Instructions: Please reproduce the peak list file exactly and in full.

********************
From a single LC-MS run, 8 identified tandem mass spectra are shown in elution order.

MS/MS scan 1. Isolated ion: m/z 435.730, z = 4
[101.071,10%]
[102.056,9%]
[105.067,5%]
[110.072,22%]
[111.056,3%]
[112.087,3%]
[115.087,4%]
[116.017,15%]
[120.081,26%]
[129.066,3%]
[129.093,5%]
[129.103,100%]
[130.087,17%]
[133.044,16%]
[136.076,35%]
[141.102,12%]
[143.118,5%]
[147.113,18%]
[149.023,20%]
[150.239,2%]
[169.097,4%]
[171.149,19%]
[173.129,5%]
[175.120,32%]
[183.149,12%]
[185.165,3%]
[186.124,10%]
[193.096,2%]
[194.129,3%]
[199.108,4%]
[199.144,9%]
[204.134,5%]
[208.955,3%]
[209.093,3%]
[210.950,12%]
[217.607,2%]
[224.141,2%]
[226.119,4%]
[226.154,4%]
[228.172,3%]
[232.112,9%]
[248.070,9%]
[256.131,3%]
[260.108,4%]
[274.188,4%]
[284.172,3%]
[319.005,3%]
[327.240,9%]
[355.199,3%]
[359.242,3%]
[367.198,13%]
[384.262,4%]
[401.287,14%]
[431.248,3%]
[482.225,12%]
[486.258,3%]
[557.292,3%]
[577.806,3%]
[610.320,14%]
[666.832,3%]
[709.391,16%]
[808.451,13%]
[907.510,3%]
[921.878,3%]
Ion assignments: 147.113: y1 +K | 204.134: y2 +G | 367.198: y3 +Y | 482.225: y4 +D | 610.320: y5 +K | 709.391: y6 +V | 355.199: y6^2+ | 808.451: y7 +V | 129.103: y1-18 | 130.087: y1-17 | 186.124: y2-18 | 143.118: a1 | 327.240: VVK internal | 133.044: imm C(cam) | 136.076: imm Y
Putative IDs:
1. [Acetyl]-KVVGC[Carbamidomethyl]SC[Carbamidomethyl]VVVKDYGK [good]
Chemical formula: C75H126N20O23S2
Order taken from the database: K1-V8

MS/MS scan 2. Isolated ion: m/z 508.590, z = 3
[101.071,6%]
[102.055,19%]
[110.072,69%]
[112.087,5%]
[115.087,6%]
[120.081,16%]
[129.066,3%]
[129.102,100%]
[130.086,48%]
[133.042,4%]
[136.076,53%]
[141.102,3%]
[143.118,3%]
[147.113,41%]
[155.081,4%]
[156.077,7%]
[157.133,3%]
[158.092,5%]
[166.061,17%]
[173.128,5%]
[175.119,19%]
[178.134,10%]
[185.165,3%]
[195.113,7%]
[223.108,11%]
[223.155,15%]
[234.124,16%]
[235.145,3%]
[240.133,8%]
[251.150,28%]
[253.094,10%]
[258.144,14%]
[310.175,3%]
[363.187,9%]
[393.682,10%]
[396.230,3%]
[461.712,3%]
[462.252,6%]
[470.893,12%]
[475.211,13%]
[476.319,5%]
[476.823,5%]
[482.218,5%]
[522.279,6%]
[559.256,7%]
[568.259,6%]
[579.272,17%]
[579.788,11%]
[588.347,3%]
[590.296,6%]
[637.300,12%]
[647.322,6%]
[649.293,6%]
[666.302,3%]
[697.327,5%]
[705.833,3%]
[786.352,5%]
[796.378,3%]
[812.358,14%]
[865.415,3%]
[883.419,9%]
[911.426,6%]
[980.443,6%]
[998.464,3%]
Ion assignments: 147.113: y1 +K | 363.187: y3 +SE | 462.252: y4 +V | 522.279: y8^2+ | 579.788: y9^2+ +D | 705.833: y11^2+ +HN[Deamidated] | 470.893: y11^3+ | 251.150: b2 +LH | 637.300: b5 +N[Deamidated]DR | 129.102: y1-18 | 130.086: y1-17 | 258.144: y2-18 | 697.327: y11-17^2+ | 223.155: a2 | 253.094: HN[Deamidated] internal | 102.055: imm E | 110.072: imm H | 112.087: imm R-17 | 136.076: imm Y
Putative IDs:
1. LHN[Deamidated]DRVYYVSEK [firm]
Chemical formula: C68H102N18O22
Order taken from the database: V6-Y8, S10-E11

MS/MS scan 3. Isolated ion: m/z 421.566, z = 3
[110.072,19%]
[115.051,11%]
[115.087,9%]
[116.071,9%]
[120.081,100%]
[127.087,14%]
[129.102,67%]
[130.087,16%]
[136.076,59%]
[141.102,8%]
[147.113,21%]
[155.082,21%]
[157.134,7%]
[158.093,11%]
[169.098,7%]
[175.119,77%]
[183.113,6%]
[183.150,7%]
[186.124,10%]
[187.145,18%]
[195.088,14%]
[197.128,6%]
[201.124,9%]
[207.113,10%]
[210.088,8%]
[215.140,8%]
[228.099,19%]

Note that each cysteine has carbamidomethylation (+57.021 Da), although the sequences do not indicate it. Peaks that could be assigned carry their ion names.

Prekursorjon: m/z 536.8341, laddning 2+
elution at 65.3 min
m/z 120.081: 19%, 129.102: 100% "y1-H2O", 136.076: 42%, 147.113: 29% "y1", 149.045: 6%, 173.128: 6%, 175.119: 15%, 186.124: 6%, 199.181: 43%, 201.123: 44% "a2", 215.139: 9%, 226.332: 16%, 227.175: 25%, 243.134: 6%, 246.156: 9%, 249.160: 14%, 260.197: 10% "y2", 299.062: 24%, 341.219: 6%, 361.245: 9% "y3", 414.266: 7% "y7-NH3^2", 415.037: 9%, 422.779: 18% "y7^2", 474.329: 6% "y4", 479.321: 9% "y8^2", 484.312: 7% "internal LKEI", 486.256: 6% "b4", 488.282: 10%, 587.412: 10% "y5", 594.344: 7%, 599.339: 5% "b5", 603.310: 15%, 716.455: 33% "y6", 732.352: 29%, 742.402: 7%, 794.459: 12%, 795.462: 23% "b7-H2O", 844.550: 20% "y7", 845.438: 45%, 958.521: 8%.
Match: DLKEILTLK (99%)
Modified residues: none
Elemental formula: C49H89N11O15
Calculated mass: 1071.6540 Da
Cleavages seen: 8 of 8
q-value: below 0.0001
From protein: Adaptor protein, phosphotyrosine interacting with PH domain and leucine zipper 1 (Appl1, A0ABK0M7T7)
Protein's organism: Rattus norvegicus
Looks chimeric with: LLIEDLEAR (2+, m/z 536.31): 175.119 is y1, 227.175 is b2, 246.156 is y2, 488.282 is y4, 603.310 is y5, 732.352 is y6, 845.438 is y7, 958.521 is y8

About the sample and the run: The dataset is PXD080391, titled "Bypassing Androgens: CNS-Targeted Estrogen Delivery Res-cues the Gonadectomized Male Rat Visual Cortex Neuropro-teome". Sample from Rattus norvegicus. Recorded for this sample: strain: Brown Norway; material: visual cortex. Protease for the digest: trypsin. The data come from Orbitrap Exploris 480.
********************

From a single LC-MS run, 8 identified tandem mass spectra are shown in elution order.

MS/MS scan 1. Isolated ion: m/z 435.730, z = 4
[101.071,10%]
[102.056,9%]
[105.067,5%]
[110.072,22%]
[111.056,3%]
[112.087,3%]
[115.087,4%]
[116.017,15%]
[120.081,26%]
[129.066,3%]
[129.093,5%]
[129.103,100%]
[130.087,17%]
[133.044,16%]
[136.076,35%]
[141.102,12%]
[143.118,5%]
[147.113,18%]
[149.023,20%]
[150.239,2%]
[169.097,4%]
[171.149,19%]
[173.129,5%]
[175.120,32%]
[183.149,12%]
[185.165,3%]
[186.124,10%]
[193.096,2%]
[194.129,3%]
[199.108,4%]
[199.144,9%]
[204.134,5%]
[208.955,3%]
[209.093,3%]
[210.950,12%]
[217.607,2%]
[224.141,2%]
[226.119,4%]
[226.154,4%]
[228.172,3%]
[232.112,9%]
[248.070,9%]
[256.131,3%]
[260.108,4%]
[274.188,4%]
[284.172,3%]
[319.005,3%]
[327.240,9%]
[355.199,3%]
[359.242,3%]
[367.198,13%]
[384.262,4%]
[401.287,14%]
[431.248,3%]
[482.225,12%]
[486.258,3%]
[557.292,3%]
[577.806,3%]
[610.320,14%]
[666.832,3%]
[709.391,16%]
[808.451,13%]
[907.510,3%]
[921.878,3%]
Ion assignments: 147.113: y1 +K | 204.134: y2 +G | 367.198: y3 +Y | 482.225: y4 +D | 610.320: y5 +K | 709.391: y6 +V | 355.199: y6^2+ | 808.451: y7 +V | 129.103: y1-18 | 130.087: y1-17 | 186.124: y2-18 | 143.118: a1 | 327.240: VVK internal | 133.044: imm C(cam) | 136.076: imm Y
Putative IDs:
1. [Acetyl]-KVVGC[Carbamidomethyl]SC[Carbamidomethyl]VVVKDYGK [good]
Chemical formula: C75H126N20O23S2
Order taken from the database: K1-V8

MS/MS scan 2. Isolated ion: m/z 508.590, z = 3
[101.071,6%]
[102.055,19%]
[110.072,69%]
[112.087,5%]
[115.087,6%]
[120.081,16%]
[129.066,3%]
[129.102,100%]
[130.086,48%]
[133.042,4%]
[136.076,53%]
[141.102,3%]
[143.118,3%]
[147.113,41%]
[155.081,4%]
[156.077,7%]
[157.133,3%]
[158.092,5%]
[166.061,17%]
[173.128,5%]
[175.119,19%]
[178.134,10%]
[185.165,3%]
[195.113,7%]
[223.108,11%]
[223.155,15%]
[234.124,16%]
[235.145,3%]
[240.133,8%]
[251.150,28%]
[253.094,10%]
[258.144,14%]
[310.175,3%]
[363.187,9%]
[393.682,10%]
[396.230,3%]
[461.712,3%]
[462.252,6%]
[470.893,12%]
[475.211,13%]
[476.319,5%]
[476.823,5%]
[482.218,5%]
[522.279,6%]
[559.256,7%]
[568.259,6%]
[579.272,17%]
[579.788,11%]
[588.347,3%]
[590.296,6%]
[637.300,12%]
[647.322,6%]
[649.293,6%]
[666.302,3%]
[697.327,5%]
[705.833,3%]
[786.352,5%]
[796.378,3%]
[812.358,14%]
[865.415,3%]
[883.419,9%]
[911.426,6%]
[980.443,6%]
[998.464,3%]
Ion assignments: 147.113: y1 +K | 363.187: y3 +SE | 462.252: y4 +V | 522.279: y8^2+ | 579.788: y9^2+ +D | 705.833: y11^2+ +HN[Deamidated] | 470.893: y11^3+ | 251.150: b2 +LH | 637.300: b5 +N[Deamidated]DR | 129.102: y1-18 | 130.086: y1-17 | 258.144: y2-18 | 697.327: y11-17^2+ | 223.155: a2 | 253.094: HN[Deamidated] internal | 102.055: imm E | 110.072: imm H | 112.087: imm R-17 | 136.076: imm Y
Putative IDs:
1. LHN[Deamidated]DRVYYVSEK [firm]
Chemical formula: C68H102N18O22
Order taken from the database: V6-Y8, S10-E11

MS/MS scan 3. Isolated ion: m/z 421.566, z = 3
[110.072,19%]
[115.051,11%]
[115.087,9%]
[116.071,9%]
[120.081,100%]
[127.087,14%]
[129.102,67%]
[130.087,16%]
[136.076,59%]
[141.102,8%]
[147.113,21%]
[155.082,21%]
[157.134,7%]
[158.093,11%]
[169.098,7%]
[175.119,77%]
[183.113,6%]
[183.150,7%]
[186.124,10%]
[187.145,18%]
[195.088,14%]
[197.128,6%]
[201.124,9%]
[207.113,10%]
[210.088,8%]
[215.140,8%]
[228.099,19%]

Note that each cysteine has carbamidomethylation (+57.021 Da), although the sequences do not indicate it. Peaks that could be assigned carry their ion names.

Prekursorjon: m/z 536.8341, laddning 2+
elution at 65.3 min
m/z 120.081: 19%, 129.102: 100% "y1-H2O", 136.076: 42%, 147.113: 29% "y1", 149.045: 6%, 173.128: 6%, 175.119: 15%, 186.124: 6%, 199.181: 43%, 201.123: 44% "a2", 215.139: 9%, 226.332: 16%, 227.175: 25%, 243.134: 6%, 246.156: 9%, 249.160: 14%, 260.197: 10% "y2", 299.062: 24%, 341.219: 6%, 361.245: 9% "y3", 414.266: 7% "y7-NH3^2", 415.037: 9%, 422.779: 18% "y7^2", 474.329: 6% "y4", 479.321: 9% "y8^2", 484.312: 7% "internal LKEI", 486.256: 6% "b4", 488.282: 10%, 587.412: 10% "y5", 594.344: 7%, 599.339: 5% "b5", 603.310: 15%, 716.455: 33% "y6", 732.352: 29%, 742.402: 7%, 794.459: 12%, 795.462: 23% "b7-H2O", 844.550: 20% "y7", 845.438: 45%, 958.521: 8%.
Match: DLKEILTLK (99%)
Modified residues: none
Elemental formula: C49H89N11O15
Calculated mass: 1071.6540 Da
Cleavages seen: 8 of 8
q-value: below 0.0001
From protein: Adaptor protein, phosphotyrosine interacting with PH domain and leucine zipper 1 (Appl1, A0ABK0M7T7)
Protein's organism: Rattus norvegicus
Looks chimeric with: LLIEDLEAR (2+, m/z 536.31): 175.119 is y1, 227.175 is b2, 246.156 is y2, 488.282 is y4, 603.310 is y5, 732.352 is y6, 845.438 is y7, 958.521 is y8

About the sample and the run: The dataset is PXD080391, titled "Bypassing Androgens: CNS-Targeted Estrogen Delivery Res-cues the Gonadectomized Male Rat Visual Cortex Neuropro-teome". Sample from Rattus norvegicus. Recorded for this sample: strain: Brown Norway; material: visual cortex. Protease for the digest: trypsin. The data come from Orbitrap Exploris 480.